Yet with intensive rehearsals and the right director, Sutherland could convince you she was everything an operagoer might ever want. Her 1959 breakthrough in Lucia di Lammermoor was honed under the direction of the seasoned theater, opera and film director Franco Zeffirelli. And though comic operas were lost to Callas (she had no sense of humor), Sutherland had considerable comic gifts, making Donizetti’s Daughter of the Regiment one of her great successes. Callas inhabited roles. Sutherland wore them like a costume, since her voice, with all its luster and majesty, created the character, or it was so gorgeous to hear that you didn’t care. In her early years, she turned up in a wide range of roles – Eva in Die Meistersinger von Nürnberg, Jennifer in Michael Tippett’s The Midsummer Marriage – but then Bonynge brought her to the bel canto repertoire – and just when Callas was vacating.
Though Sutherland seemed to be able to sing anything, she chose not to. Under Bonynge’s guidance, she limited her repertoire to the small-orchestra operas written before 1850, encompassing Handel, Mozart and mid-period Verdi. Many singers are led astray by conductors who are eager to assemble a dream cast but don’t have to live with the vocal damage singing the wrong role can inflict. In Sutherland’s case, her natural enemy (the conductor) was her husband, her greatest protector.
Because they worked together, her domestic life didn’t have to suffer months-long separations, and Bonynge kept her repertoire from lapsing into redundancy. In a used book store, he literally discovered Massenet’s long-forgotten Esclarmonde, which became Sutherland’s mid-career signature role, one she sang into her late 50s. In a sign of the couple’s combined clout, the opera had a multi-pronged roll-out: A high-profile world premiere recording of Esclarmonde was soon followed by full stagings at the Metropolitan and San Francisco operas. Critics didn’t fall in love with the piece. Fans didn’t pine for it after Sutherland no longer sang it. Other singers didn’t scramble for it. But Esclarmonde and even less-substantial curios that followed offered new reasons to hear La Stupenda.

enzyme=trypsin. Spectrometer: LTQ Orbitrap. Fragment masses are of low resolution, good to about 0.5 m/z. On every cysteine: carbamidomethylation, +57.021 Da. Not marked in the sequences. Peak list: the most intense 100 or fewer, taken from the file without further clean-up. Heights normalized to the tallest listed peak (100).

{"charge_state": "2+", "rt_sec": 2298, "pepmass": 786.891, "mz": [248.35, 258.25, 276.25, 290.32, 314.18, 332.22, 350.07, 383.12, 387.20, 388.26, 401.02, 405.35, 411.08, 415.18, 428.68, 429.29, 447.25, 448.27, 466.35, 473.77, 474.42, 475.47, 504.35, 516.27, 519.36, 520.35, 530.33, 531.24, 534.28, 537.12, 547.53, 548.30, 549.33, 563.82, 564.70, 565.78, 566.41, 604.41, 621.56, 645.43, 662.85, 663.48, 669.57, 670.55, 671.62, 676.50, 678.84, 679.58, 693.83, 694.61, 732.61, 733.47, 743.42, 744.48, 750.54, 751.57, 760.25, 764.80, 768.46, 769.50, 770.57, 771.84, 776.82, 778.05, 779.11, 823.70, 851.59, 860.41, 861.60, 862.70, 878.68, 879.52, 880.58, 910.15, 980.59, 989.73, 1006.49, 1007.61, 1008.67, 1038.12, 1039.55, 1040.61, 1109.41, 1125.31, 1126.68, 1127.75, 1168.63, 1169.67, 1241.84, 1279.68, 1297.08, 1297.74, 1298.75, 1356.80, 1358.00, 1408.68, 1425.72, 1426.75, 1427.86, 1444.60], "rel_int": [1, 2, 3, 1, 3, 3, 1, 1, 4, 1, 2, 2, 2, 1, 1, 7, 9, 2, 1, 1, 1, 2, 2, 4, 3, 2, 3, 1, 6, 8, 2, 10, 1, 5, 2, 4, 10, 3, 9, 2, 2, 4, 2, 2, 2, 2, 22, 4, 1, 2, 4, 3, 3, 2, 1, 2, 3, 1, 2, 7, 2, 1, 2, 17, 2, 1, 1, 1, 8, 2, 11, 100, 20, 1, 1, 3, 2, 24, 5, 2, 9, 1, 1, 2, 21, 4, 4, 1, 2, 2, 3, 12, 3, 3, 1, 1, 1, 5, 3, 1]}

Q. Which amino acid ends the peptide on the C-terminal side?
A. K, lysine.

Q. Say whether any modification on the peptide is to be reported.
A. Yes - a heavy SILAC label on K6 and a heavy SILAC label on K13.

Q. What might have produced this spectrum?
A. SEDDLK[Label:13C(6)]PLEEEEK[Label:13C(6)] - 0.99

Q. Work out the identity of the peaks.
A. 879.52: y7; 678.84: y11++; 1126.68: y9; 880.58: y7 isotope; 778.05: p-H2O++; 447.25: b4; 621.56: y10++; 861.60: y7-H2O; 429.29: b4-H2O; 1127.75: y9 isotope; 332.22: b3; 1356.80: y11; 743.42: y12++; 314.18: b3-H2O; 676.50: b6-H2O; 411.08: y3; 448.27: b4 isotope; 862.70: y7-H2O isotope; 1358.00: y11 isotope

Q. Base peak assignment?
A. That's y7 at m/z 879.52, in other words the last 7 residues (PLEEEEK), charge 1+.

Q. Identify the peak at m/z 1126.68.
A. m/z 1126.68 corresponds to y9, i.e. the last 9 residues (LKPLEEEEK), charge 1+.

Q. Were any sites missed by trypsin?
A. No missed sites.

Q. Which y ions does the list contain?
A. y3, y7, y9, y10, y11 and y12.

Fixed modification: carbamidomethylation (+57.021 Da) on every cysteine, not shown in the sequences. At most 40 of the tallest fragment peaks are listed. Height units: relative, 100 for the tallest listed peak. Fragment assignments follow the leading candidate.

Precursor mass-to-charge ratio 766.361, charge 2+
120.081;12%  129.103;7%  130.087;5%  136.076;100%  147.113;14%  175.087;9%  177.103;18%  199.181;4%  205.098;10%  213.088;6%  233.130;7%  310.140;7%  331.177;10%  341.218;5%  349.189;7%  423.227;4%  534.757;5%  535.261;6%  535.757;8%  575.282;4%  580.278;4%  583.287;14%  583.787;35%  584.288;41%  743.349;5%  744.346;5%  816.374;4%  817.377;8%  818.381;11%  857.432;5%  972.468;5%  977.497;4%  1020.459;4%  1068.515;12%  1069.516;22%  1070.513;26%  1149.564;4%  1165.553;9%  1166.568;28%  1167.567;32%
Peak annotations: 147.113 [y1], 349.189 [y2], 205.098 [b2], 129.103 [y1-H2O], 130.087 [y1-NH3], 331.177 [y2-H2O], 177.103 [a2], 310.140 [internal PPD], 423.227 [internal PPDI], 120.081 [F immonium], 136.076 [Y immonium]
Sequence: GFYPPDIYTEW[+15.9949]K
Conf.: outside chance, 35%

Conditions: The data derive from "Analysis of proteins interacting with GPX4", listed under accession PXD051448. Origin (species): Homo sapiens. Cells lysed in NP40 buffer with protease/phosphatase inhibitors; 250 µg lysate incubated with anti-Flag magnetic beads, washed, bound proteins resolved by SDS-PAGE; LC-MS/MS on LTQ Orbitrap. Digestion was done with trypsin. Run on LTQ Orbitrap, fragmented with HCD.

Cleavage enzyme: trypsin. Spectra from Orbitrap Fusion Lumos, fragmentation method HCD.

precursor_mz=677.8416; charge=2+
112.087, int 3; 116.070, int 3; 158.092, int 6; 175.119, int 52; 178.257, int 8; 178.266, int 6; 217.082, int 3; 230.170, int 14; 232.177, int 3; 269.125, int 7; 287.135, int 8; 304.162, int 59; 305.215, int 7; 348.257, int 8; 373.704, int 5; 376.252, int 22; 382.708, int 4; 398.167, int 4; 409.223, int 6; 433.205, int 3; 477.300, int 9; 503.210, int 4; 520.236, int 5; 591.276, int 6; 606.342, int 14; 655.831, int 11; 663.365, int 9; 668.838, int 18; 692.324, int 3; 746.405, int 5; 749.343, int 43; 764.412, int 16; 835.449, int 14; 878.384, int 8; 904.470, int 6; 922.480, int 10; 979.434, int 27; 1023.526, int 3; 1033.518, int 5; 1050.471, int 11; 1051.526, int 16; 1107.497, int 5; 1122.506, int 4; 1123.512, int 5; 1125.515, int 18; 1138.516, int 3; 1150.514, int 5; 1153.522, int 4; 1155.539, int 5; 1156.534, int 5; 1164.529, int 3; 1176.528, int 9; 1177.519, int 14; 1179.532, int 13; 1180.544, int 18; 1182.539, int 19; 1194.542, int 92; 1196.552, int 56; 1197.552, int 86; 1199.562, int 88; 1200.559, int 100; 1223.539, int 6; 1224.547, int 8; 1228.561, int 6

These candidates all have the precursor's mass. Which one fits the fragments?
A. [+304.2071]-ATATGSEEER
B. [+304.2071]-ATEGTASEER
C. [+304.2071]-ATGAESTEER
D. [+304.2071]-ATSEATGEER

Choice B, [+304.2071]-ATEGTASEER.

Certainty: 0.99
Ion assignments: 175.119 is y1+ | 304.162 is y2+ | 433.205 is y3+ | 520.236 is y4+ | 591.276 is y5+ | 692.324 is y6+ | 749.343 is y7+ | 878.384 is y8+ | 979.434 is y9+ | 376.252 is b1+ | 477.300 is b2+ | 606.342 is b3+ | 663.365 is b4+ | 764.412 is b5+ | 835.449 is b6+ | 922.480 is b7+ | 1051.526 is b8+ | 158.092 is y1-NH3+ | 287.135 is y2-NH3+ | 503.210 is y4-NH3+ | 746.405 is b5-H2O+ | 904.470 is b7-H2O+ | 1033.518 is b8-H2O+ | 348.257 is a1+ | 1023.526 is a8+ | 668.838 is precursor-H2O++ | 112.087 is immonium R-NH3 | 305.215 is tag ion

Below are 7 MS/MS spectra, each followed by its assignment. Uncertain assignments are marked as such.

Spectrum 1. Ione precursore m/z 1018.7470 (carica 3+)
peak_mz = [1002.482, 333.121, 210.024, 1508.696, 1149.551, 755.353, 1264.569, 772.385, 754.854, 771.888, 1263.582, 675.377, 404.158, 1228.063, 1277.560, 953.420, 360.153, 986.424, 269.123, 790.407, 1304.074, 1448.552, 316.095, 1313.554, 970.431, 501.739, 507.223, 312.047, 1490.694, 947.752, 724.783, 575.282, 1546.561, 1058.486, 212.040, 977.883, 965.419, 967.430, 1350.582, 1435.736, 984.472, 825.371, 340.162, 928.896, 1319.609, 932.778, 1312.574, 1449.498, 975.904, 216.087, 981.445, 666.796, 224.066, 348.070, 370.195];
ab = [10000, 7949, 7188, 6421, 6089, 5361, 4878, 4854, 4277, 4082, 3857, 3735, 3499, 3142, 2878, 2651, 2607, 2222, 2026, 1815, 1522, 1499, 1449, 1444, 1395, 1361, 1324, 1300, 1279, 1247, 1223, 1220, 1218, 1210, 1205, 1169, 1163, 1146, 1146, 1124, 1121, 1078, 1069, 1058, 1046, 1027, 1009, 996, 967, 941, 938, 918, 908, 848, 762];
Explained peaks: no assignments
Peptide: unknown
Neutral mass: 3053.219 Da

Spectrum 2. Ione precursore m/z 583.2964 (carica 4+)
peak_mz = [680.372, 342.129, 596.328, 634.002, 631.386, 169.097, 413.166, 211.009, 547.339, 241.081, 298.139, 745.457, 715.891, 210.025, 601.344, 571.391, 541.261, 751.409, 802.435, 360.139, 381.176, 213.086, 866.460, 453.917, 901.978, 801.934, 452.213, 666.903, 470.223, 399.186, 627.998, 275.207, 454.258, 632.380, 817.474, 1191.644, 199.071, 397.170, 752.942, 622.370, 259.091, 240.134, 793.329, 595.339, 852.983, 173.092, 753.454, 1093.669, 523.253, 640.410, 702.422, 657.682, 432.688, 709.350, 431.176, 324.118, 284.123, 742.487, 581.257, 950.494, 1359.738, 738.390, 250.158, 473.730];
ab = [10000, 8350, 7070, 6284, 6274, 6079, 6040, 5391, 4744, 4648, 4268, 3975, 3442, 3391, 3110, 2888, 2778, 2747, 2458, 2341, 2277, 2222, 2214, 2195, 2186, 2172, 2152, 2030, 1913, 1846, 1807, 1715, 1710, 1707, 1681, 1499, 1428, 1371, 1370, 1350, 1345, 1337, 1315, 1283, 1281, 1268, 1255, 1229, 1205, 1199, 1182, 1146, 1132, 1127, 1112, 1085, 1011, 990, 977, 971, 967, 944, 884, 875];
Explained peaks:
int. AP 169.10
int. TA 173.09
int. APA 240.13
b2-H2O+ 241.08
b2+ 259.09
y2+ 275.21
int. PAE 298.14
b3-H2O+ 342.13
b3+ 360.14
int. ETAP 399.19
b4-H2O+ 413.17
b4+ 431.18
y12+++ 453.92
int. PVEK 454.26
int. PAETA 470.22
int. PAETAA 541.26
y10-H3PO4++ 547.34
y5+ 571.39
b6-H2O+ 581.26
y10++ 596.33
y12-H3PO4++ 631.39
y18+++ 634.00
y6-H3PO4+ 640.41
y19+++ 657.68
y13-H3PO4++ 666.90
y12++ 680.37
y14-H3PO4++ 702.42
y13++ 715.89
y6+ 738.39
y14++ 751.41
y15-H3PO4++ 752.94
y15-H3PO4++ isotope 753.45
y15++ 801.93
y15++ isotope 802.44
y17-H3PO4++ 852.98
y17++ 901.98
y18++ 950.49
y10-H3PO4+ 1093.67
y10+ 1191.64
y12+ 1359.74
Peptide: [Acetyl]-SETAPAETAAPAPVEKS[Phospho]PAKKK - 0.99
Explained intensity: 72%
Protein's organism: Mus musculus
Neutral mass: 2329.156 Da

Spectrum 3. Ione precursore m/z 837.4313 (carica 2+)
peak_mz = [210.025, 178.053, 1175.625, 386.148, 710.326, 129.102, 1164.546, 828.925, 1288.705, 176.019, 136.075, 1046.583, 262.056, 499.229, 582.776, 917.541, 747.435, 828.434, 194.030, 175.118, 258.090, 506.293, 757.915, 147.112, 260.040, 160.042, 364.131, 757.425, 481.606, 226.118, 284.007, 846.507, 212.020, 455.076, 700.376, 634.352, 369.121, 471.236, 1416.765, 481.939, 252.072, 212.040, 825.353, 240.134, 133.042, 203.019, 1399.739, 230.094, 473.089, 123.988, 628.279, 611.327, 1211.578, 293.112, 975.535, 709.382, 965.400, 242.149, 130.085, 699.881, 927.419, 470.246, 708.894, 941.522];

Some dismissed Bonynge as a mere café conductor and say Sutherland did her best work without him. Indeed, her greatest phonographic classic was her 1972 recording of Puccini’s Turandot with conductor Zubin Mehta, in which she gave far more attention to the words in the role of the nasty Chinese princess than at any time. Yet without Bonynge, she might not have survived, vocally and emotionally, long enough to record that role.
In the years since her retirement, opera has acquired new obsessions with theatrical realism. Madame Butterfly is now sung by Asians. Stage sets have a visual sophistication that don’t require a magnetic vocal presence. Singers with great voices are denied great roles, based on the heft of their thighs. Would a young Sutherland be lost in such a shuffle? It could happen. Since great operatic voices are conferred upon people with more quirks than charisma, the successful singers don’t follow fashions, they rewrite the rules by creating their own operatic illusion. Sutherland and Bonynge proved that. A 21st-century Sutherland might be a few pounds thinner. But singers are cheered and booed not on the basis of looks – but sound. If that ever changes, opera will no longer be opera.